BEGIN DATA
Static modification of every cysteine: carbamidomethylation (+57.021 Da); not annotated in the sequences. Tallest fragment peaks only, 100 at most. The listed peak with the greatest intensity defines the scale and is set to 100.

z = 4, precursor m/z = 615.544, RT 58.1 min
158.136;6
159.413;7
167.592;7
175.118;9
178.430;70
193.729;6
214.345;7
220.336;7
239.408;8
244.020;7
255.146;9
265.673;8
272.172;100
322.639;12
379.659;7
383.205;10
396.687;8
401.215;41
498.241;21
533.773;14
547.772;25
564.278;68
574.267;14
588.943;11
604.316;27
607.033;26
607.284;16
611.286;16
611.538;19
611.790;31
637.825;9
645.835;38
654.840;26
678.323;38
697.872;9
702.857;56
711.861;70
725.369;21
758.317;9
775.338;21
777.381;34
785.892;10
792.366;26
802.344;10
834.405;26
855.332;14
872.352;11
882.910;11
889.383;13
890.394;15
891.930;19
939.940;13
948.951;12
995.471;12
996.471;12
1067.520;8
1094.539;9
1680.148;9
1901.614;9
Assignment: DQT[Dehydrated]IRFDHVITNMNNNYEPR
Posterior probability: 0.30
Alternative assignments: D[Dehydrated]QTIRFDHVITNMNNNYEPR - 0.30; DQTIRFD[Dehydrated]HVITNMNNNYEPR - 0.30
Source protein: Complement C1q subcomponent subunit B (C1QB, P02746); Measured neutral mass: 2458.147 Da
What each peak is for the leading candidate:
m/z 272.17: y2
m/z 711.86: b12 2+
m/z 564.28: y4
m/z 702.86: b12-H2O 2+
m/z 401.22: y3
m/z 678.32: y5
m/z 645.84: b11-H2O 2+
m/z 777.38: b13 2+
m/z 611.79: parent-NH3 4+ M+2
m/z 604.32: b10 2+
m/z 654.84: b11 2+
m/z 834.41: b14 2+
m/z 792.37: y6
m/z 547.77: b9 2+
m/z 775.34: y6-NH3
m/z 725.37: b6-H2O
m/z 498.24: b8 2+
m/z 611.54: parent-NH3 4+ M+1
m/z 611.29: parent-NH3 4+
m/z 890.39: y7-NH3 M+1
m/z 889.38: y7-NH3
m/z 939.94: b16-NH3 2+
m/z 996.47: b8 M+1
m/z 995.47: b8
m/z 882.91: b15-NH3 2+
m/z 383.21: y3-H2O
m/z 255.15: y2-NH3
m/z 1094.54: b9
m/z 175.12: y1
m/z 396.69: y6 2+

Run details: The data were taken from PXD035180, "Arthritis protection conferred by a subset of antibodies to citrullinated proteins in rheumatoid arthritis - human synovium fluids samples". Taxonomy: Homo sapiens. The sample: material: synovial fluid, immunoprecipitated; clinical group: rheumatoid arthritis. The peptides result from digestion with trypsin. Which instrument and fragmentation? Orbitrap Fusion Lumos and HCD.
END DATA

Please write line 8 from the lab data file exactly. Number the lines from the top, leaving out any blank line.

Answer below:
193.729;6